The timing could not have been better for the ambitious Shields, who won back-to-back middleweight gold medals. In Europe where women’s professional boxing began to flourish, Hammer won the WBO middleweight title in 2010 at age 20, the younger woman to do so at the time.
So often, potential rivals in boxing don’t meet in the ring due to differences in their career timelines, or a failure to find a meeting place between weight classes. In some cases, a champion won’t put his or her championship at risk. There are no such barriers between Shields and Hammer. It sets up one woman to become only the second unified division champion and the first at middleweight.
“I worked hard for this and now is the time to show the world who the real champion is and who Christina Hammer really is,” said the challenger. “I’ve sacrificed everything and I feel like it’s my time. I’m a long-time champion and have a lot of experience. I’m not afraid of her and I’m ready.”
Hammer believes her two-inch height and reach advantage give her the tools to win. “I have to hold her at distance with my jab, keep the shots straight to her. She is coming from across, outside. I have to focus every round if I want to beat her,” said Hammer.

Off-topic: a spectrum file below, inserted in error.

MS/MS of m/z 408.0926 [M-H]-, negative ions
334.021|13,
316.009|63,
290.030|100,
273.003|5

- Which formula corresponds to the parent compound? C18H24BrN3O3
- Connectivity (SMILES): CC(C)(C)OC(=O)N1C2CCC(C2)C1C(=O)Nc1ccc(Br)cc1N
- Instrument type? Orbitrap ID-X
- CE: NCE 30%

The confident Shields has brushed off Hammer’s size advantage. “I’m going to go out there and be the best version of myself. She won’t be able to beat me. I want to test her heart and see how strong she actually is. I’m relaxed and that’s how I know it’s going to be a good fight. This is just the beginning for me. These fights will only get bigger.”
Prediction: Stick to your plan and win all the belts
Claressa Shields has made the bigger splash in the sport, but only now is she developing the finesse, movement, and power she needs to succeed long-term in the professional ranks. Give credit to trainer John David Jackson, who will be working with Shields in their third bout Saturday. Shields’ improvement was evident against Femke Hermans in December. Her footwork and punch quality is much improved. She is landing shots flush, and she drives to the body nicely. Shields is shaking off some of the wildness of her amateur days.